JERUSALEM – Israelis mourned the loss of life on Friday when a joyous pilgrimage that drew tens of thousands of ultra-Orthodox Jews abruptly turned into a tragedy. And although the country was largely united in grief and shock, questions immediately arose about poor planning and possible neglect.
Even for a country accustomed to the trauma of wars and terrorist attacks, the fatal crash that killed 45 people during a mass religious celebration on Mount Meron in the northern Galilee region counted as one of the worst disasters in Israeli history.
There had been warnings for years that the site’s patchy infrastructure could not safely handle large crowds.
“We will conduct a thorough, serious and thorough investigation to ensure that such a disaster does not happen again,” Prime Minister Benjamin Netanyahu promised during a visit to the site on Friday. He called for a national day of mourning on Sunday.
As many as 100,000 people were crammed onto the mountain Thursday evening, most of them arriving in buses organized to celebrate the holidays. The festivities turned to horror about an hour after midnight, when dozens of adults and children were crushed and suffocated in a narrow, overcrowded passage that turned into a death trap, witnesses said.
The crush happened after the celebrants spilled out of a section of the mountainside enclosure down a few steps and into the passage with sloping metal floor. Some people at the front fainted or slipped, causing a bottleneck, witnesses said, and triggered what the Hebrew news site Ynet described as a “human avalanche.”
One of the injured, Chaim Vertheimer, said the slope was slippery from the spilled water and grape juice.
“For some reason there was sudden pressure at this point and people stopped. But more and more people kept coming down, ”Vertheimer told Ynet, speaking from his hospital bed in the holy city of Safed. “People weren’t breathing. I remember hundreds of people shouting “I can’t breathe”. “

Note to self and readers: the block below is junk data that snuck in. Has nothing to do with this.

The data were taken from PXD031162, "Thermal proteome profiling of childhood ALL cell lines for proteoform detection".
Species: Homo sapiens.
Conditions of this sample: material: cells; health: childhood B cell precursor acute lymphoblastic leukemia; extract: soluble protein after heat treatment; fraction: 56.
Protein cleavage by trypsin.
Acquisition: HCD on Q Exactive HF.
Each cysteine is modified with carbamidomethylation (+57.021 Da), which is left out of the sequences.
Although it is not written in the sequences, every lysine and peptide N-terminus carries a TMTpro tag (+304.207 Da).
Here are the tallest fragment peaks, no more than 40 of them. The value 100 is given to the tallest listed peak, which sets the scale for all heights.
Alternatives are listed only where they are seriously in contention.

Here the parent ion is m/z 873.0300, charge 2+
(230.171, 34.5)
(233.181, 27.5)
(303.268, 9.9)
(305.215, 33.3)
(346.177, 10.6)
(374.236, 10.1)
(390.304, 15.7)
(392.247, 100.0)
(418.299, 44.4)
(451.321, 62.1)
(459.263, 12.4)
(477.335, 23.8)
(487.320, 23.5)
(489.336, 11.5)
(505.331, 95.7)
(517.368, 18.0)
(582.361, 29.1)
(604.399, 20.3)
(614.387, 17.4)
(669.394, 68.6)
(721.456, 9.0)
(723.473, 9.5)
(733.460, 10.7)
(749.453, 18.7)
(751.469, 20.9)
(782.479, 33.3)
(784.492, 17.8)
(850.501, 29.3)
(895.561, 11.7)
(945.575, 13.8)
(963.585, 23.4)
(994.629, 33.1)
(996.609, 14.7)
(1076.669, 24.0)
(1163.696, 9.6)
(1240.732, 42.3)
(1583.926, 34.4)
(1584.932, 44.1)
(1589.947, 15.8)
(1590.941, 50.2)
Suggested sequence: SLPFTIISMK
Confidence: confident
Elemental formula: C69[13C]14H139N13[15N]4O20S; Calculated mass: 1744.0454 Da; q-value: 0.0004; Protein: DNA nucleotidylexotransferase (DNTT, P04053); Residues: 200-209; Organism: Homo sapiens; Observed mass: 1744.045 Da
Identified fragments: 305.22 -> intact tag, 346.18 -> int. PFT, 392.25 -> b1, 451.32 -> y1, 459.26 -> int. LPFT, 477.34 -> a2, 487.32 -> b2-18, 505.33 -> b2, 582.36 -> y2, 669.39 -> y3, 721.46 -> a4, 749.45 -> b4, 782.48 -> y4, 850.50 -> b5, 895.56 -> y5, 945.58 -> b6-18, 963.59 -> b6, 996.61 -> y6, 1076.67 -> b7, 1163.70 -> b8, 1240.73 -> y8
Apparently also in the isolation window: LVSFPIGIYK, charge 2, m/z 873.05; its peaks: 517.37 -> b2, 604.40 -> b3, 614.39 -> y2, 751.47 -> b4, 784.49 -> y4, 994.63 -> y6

Another injured, Dvir Cohen, said large numbers of people were trying to leave immediately.
“There was a staircase where the first people tripped and everyone stepped on them. I was in the second row of people, ”he said. “People stepped on me, hundreds of them.
A few minutes earlier, thousands of men were swaying and swaying on the stands to the beat of the music. Israeli authorities have not placed any restrictions on the number of participants, despite warnings about the risk of transmission of Covid-19.
While the sight of so many gathered may be shocking to most countries around the world, life in Israel has returned to almost normal in recent weeks after a successful nationwide vaccination campaign. The majority of the adult population is fully vaccinated.
The annual gathering on Mount Meron, near the Sea of Galilee, takes place near the mystical city of Safed. The holiday, Lag b’Omer, is linked in Jewish tradition to Bar Kokhba’s revolt against the Romans in the first century CE and for many ultra-Orthodox Jews it is a highlight of the Hebrew calendar.
But the celebrations were severely interrupted last year due to the pandemic with few people allowed to attend.
Large numbers of ultra-Orthodox and traditional Jews make the pilgrimage to the mountains for days of festivities. They light bonfires around the tomb of a second-century sage, Rabbi Shimon Bar Yochai, in hopes of receiving his blessings on the anniversary of his death.
There were warnings that the infrastructure could not safely support large crowds. However, critics say some officials may have been dissuaded from restricting access to the site in part because of the political power that ultra-Orthodox parties held in successive government coalitions led by Netanyahu.
Relations between the ultra-Orthodox community and mainstream Israel have been under particular strain during the pandemic, as parts of the religious public have flouted lockdown regulations and the government and police have often been lax in their enforcement.
But during a demonstration of national unity on Friday, Israelis across the country lined up to donate blood to the injured in response to an emergency call.